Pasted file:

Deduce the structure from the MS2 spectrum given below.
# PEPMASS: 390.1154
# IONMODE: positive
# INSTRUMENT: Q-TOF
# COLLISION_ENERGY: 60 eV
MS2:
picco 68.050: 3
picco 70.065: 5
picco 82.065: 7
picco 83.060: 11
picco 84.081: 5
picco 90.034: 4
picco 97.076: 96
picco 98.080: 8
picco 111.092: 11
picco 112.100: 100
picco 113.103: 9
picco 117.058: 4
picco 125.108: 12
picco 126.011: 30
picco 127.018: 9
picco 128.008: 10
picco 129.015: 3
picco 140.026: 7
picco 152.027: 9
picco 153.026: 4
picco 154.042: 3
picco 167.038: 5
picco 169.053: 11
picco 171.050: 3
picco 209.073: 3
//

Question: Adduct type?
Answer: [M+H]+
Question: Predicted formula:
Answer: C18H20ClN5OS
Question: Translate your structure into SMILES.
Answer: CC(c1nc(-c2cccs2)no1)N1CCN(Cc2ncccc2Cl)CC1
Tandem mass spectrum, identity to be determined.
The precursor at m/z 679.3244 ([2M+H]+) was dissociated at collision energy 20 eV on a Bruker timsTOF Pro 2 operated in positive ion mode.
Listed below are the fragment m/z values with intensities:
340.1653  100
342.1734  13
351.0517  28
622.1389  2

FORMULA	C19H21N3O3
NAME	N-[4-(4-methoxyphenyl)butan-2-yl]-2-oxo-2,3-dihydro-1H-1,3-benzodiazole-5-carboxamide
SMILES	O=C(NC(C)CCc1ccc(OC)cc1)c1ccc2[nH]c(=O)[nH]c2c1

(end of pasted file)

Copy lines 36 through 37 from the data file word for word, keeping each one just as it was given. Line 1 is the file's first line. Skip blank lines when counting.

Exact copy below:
Answer: C18H20ClN5OS
Question: Translate your structure into SMILES.